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Int J Colorectal Dis. 2019 May;34(5):915-921. doi: 10.1007/s00384-019-03284-4. Epub 2019 Mar 29.

Epidural analgesia vs systemic opioids in patients undergoing laparoscopic colorectal surgery.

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Department of Anesthesiology, San Raffaele Hospital, Vita-Salute University, Via Olgettina 60, 20132, Milan, Italy.
Anesthesia and Intensive Care Unit-Fatebenefratelli Hospital, Piazzale Principessa Clotilde, 20121, Milano, Italy.
Department of Surgery-San Gerardo Hospital, Milano-Bicocca University, Milano, Italy.
Department of Anesthesia, Humanitas Research Hospital, Rozzano, Milano, Italy.
Department of Anesthesia, Legnano Hospital, Milan, Italy.
Department of Anesthesiology, San Raffaele Hospital, Vita-Salute University, Via Olgettina 60, 20132, Milan, Italy.



A well-controlled pain is one of the most important targets of enhanced recovery after surgery (ERAS) protocols. Recent studies questioned the role of TEA (thoracic epidural analgesia) in support of less invasive techniques, in particular in laparoscopic mini-invasive surgery. The aim of this study is to compare patients undergoing laparoscopic mini-invasive colorectal surgery and receiving different analgesic techniques.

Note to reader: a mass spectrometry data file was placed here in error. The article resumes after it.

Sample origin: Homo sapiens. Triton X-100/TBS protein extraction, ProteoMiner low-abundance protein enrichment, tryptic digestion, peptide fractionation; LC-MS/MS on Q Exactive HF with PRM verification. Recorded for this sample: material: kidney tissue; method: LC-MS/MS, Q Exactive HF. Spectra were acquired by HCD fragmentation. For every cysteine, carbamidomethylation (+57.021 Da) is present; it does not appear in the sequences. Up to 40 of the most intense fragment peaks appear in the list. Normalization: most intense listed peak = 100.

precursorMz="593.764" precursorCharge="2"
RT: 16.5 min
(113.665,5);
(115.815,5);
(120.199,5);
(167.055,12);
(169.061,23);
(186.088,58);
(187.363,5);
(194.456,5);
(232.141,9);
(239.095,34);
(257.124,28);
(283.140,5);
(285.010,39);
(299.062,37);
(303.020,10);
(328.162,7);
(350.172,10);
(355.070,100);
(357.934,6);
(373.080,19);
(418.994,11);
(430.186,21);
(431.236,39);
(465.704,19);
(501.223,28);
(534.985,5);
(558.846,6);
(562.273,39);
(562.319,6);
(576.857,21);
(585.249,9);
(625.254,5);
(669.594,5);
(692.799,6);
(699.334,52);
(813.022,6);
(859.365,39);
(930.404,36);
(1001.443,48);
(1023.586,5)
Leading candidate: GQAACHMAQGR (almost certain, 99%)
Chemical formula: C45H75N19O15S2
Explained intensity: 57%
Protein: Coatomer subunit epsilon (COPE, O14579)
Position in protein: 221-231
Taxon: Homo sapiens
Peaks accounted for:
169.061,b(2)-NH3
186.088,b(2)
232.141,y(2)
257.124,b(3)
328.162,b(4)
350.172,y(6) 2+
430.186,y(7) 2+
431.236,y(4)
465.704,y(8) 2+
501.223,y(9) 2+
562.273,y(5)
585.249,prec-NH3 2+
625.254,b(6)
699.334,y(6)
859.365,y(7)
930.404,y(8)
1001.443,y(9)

Prospectively collected data entered in the electronic registry of POIS (Perioperative Italian Society) specifically designed for ERAS were reviewed. Patients undergoing colorectal laparoscopic surgery were divided in two groups according to TEA or parenteral opioid administration. In comparing TEA and opioid groups, propensity score weights were obtained. Postoperative pain control and time to readiness for discharge (TRD) were considered as primary endpoints of the study. Secondary endpoints were postoperative morbidity, PONV (postoperative nausea and vomiting), hours of mobilization, length of hospital stay (LOS), timing of fluid and solid re-assumption, and recovery of bowel function.


Fourteen Italian hospitals reported data on 560 patients (283 TEA, 277 opioid group). Patients of the opioid group were able to mobilize for a longer period than TEA group patients but presented a higher incidence of PONV. Pain intensity and TRD were similar in both groups. LOS was significantly reduced in TEA patients; also, this result was clinically irrelevant (5.7 ± 3.21 days TEA group vs 5.8 ± 2.92 opioid group).


In patients undergoing laparoscopic colorectal surgery, TEA was not associated to a better pain control or to an improvement in postoperative outcome compared with opioid administration.


Epidural analgesia; Laparoscopic colorectal surgery; Systemic opioids

[Indexed for MEDLINE]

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